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Ativan (Lorazepam)

An Overview of Ativan for Panic Disorder


Updated May 19, 2014

Written or reviewed by a board-certified physician. See About.com's Medical Review Board.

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Ativan is a type of anti-anxiety medication often used to treat panic disorder.

Photo © Microsoft

Anti-anxiety drugs are one of the most frequently prescribed medications for panic disorder. Ativan (lorazepam) is a common type of anti-anxiety medication used for the treatment of panic disorder and other conditions.

What is Ativan?

Ativan is the trademark name for the anti-anxiety drug lorazepam, a medication that is classified as a benzodiazepine. Due to their calming and relaxing effect, benzodiazepines are also often referred to as sedatives or tranquilizers. Other common benzodiazepines include Xanax (alprazolam), Klonopin (clonazepam), and Valium (diazepam). Ativan and these other anti-anxiety medications can help lower the intensity of panic attacks and other anxiety symptoms.

Ativan is often prescribed to treat anxiety disorders, including generalized anxiety disorder and panic disorder (with or without agoraphobia). It can be used to treat anxiety associated with depression or bipolar disorder.

Ativan is also used for other medical purposes, including epilepsy, seizures, sleep disturbances, alcohol withdrawal, nausea and vomiting caused by chemotherapy, restless legs syndrome, and other conditions.

How Does Ativan Treat Panic Disorder?

Neurotransmitters in the brain, known as gamma-aminobutyric acid receptors (GABA), are partly responsible for regulating sleep and feelings of relaxation and anxiety. Ativan works to affect these receptors and slow down the central nervous system (CNS). This action reduces excess agitation and excitement in the brain, inducing a calming and relaxing effect. Through slowing down the CNS, Ativan is also able to help lessen the intensity of anxiety and panic attacks.

Ativan works quickly to elicit a sedating effect, making it an effective solution to temporarily managing panic symptoms. Ativan enters your system relatively rapidly and lasts a few hours. This means that Ativan may need to be taken a few times a day to control your anxiety and other symptoms.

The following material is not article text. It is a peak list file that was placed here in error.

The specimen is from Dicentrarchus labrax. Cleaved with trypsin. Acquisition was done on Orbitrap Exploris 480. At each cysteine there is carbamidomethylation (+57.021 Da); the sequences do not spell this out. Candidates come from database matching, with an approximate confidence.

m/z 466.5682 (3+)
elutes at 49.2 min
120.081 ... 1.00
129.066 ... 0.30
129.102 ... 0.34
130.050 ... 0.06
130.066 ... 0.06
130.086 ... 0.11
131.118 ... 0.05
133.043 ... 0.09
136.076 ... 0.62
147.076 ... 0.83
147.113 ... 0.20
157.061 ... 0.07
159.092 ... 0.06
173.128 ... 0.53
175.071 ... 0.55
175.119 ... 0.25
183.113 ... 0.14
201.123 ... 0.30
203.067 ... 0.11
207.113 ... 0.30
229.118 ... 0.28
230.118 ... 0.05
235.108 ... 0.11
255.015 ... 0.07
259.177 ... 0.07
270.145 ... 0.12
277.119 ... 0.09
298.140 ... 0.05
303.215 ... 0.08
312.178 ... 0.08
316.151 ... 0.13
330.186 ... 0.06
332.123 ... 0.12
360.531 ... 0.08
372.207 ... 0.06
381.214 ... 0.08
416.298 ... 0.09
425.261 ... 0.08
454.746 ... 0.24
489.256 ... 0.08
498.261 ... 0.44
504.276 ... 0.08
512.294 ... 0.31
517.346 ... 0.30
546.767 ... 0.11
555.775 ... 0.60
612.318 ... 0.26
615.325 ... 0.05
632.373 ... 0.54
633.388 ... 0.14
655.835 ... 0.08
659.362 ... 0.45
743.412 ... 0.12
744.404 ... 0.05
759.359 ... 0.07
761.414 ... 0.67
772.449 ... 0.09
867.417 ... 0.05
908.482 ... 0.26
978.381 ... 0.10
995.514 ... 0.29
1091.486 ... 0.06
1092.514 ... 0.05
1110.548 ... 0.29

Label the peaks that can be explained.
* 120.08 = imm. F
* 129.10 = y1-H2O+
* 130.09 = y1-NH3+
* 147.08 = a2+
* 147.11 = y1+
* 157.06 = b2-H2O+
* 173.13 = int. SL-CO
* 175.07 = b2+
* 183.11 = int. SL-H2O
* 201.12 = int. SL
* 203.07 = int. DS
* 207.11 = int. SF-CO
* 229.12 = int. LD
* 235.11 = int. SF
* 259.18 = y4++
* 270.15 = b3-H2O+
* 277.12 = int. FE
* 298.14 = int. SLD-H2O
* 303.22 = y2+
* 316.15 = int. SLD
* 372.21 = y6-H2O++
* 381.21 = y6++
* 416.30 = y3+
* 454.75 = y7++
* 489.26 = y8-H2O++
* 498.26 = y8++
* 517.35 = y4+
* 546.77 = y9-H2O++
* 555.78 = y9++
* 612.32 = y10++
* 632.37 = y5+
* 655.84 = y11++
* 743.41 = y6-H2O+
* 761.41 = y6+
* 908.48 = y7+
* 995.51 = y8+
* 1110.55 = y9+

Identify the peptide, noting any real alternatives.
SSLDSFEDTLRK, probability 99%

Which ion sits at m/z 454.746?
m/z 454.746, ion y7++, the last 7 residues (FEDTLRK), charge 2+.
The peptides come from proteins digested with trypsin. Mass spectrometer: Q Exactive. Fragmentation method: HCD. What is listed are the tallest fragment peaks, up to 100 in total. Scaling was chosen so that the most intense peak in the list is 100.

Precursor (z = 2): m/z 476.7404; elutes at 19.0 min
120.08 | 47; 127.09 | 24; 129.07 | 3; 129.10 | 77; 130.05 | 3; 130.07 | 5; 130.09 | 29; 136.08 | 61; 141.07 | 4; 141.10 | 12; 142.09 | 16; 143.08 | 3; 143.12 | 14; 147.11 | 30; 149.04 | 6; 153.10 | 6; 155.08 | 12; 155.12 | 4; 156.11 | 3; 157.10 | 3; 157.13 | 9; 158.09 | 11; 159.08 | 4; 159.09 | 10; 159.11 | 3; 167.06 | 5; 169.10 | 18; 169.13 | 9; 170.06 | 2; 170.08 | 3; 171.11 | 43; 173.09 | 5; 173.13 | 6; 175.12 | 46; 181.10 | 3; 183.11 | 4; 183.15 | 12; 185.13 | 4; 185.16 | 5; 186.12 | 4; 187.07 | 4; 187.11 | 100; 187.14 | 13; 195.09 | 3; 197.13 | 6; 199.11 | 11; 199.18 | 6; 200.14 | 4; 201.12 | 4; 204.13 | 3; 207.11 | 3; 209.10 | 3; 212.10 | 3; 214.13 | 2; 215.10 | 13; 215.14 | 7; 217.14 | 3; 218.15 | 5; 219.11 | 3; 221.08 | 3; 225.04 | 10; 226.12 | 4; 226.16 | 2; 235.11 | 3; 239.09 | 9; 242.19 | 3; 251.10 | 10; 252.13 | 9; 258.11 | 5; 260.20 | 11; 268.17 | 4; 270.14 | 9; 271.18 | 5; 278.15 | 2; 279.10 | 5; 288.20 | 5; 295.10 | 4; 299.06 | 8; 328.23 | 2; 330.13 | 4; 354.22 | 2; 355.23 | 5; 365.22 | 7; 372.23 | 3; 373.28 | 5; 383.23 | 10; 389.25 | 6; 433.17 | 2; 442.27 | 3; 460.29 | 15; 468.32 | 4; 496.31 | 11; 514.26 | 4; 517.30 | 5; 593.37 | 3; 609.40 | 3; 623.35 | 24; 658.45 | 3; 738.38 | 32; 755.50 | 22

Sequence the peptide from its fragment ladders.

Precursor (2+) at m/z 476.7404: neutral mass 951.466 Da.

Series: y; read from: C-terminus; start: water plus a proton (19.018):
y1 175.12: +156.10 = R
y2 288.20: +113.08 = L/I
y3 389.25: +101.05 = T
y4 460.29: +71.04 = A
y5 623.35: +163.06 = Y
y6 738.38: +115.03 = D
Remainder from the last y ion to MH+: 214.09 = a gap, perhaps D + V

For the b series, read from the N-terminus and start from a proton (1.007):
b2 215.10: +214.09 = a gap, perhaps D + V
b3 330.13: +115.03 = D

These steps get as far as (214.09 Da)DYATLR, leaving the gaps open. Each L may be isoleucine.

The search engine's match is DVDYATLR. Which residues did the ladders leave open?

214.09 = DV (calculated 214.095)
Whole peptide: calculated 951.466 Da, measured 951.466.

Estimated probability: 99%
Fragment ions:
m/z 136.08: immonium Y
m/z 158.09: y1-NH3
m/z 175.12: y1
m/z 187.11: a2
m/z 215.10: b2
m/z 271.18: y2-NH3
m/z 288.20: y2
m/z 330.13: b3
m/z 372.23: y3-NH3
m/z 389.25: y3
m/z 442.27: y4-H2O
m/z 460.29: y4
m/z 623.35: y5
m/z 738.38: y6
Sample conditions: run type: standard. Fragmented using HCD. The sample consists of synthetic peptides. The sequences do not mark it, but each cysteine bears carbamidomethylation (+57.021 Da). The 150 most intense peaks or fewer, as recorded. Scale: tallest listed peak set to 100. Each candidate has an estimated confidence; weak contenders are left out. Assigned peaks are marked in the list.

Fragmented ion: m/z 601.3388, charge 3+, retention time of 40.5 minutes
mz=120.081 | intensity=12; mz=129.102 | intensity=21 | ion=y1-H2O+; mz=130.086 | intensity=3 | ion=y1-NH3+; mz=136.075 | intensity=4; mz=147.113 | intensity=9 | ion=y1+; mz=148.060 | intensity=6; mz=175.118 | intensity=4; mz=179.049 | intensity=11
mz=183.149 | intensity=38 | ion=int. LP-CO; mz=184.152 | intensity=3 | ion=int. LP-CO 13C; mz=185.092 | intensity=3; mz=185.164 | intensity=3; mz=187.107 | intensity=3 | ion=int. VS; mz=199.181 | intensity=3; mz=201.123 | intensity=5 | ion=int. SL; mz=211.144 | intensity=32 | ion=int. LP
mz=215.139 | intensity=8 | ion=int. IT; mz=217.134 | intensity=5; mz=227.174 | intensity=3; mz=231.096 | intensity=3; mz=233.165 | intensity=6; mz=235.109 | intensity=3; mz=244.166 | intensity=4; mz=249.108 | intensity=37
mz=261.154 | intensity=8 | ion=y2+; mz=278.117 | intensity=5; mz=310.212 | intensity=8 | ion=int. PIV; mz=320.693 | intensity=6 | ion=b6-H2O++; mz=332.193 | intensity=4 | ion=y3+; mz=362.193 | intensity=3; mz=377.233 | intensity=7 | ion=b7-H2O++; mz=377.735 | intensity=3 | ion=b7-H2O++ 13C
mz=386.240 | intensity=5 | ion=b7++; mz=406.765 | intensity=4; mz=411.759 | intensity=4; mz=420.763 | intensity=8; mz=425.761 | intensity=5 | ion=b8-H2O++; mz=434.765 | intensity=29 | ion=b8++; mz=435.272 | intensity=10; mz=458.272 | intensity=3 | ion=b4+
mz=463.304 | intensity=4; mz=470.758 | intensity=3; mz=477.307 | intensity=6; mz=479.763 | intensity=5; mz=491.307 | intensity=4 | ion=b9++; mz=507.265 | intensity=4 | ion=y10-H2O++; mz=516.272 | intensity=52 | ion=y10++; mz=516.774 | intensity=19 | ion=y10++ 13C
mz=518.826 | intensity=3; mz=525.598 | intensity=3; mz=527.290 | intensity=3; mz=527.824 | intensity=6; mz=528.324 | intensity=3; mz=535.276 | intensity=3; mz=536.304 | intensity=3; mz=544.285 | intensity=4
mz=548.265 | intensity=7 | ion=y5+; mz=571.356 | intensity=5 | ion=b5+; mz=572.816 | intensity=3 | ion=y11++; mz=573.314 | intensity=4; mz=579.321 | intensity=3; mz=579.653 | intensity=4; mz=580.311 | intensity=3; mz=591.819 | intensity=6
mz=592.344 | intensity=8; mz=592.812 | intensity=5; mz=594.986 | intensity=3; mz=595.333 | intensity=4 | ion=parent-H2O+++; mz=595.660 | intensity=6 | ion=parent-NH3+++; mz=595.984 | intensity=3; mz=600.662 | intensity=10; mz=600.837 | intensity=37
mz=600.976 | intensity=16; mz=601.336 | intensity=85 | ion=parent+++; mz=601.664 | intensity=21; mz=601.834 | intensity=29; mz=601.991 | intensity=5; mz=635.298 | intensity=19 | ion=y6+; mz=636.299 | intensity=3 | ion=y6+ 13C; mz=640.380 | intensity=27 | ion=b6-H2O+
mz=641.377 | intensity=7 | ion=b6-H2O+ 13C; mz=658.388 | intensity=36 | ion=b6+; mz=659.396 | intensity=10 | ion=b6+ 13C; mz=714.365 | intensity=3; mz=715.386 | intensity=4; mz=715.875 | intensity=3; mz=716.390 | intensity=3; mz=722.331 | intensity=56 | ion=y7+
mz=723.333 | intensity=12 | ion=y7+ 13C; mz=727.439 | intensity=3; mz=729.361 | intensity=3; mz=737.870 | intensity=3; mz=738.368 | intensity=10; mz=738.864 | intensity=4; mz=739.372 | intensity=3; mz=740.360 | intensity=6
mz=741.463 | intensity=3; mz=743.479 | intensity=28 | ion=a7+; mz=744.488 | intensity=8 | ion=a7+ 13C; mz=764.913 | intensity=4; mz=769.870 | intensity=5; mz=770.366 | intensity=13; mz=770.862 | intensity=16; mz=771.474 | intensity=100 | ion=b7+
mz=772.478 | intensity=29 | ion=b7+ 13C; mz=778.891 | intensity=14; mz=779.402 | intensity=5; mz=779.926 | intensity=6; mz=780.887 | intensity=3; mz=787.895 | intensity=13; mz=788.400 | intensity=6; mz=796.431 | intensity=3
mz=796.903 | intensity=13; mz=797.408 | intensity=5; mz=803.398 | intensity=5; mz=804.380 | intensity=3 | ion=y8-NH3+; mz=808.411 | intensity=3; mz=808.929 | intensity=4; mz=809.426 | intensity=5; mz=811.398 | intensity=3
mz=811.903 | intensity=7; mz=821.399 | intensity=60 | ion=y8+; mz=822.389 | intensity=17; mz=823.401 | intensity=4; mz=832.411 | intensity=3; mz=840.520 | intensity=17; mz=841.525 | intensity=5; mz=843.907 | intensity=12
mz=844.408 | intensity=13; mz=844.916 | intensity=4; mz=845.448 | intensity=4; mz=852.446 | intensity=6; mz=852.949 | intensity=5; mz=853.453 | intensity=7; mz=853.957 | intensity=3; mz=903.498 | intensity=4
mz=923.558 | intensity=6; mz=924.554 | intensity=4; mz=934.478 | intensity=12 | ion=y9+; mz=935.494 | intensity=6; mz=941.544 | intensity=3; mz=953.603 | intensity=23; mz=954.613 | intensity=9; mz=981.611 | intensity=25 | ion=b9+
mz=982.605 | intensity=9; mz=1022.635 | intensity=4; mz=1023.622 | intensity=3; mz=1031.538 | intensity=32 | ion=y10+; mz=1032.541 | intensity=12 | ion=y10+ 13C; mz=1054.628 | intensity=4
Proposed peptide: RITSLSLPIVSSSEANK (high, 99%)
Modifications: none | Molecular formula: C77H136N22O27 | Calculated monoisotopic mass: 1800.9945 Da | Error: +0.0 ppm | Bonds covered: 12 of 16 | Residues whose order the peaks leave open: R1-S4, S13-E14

What Are the Side Effects of Ativan?

Some of the most common side effects of Ativan include:
  • Drowsiness
  • Dry mouth
  • Dizziness and lightheadedness
  • Lack of coordination or unsteadiness
  • Weakness
  • Tiredness
  • Blurred vision

These side effects typically will lessen or go away over time. Consult your doctor if side effects worsen or become unmanageable.

Is Ativan Addictive?

Ativan, along with all benzodiazepines, is classified as a controlled substance. It has the potential to be abused, leading to a physical and/or psychological dependence. If dependence develops, it can be extremely difficult for a person to discontinue Ativan, as withdrawal symptoms may occur. Typical withdrawal symptoms include sleep disturbances, irritability, increased nervousness, and muscle cramps.

Your doctor will likely discuss strategies to minimize the risk for addiction issues. Never attempt to stop your medication on your own. Should you decide to discontinue your prescription, your prescribing doctor will assist you in gradually decreasing your dosage.

What Other Precautions Are There to Taking Ativan?

There are several precautions to consider when taking Ativan:

Medical History: Caution should be taken if you have a history of certain medical conditions. Before taking Ativan, consult your doctor if you have been diagnosed with these or any other medical condition:

Drug Interactions: Ativan depresses the central nervous system (CNS). Alcohol and certain medications that have a similar effect on the CNS should be avoided. Make certain that your doctor is up-to-date on all of your current prescription and over-the-counter medications.

Drowsiness and Dizziness: Feeling tired and lightheaded are common side effects of Ativan. Until you are used to how this medication affects you, caution should be taken while driving or performing other tasks that require your full attention and concentration.

Pregnancy and Nursing: It is possible for Ativan to be passed to a child during pregnancy or while breastfeeding. Talk to your doctor about the risk of using Ativan while pregnant or nursing.

Older Adults: The side effects of Ativan are often more noticeable to older adults. To limit these effects, your doctor may need to adjust your dosage.

Disclaimer: This information is intended to provide a general overview of the use of Ativan for panic disorder. This summary does not outline every possibility, such as potential side effects, outcomes, complications, or precautions and contraindications associated with taking Ativan. Any questions or concerns you may have about your prescription should be addressed with your doctor or pharmacist.


Batelaan, N. M., Van BalkomStein, A. J., and Stein, D. (2012). Evidence-based Pharmacotherapy of Panic Disorder: An Update. The International Journal of Neuropsychopharmacology, 15, 403-415.

Hoffman, E. J. & Mathew, S. J. (2008). Anxiety Disorders: A Comprehensive Review of Pharmacotherapies. Mount Sinai Journal of Medicine, 75, 248–262.

Silverman, Harold M. (2010). The Pill Book. 14th ed. New York, NY: Bantam Books.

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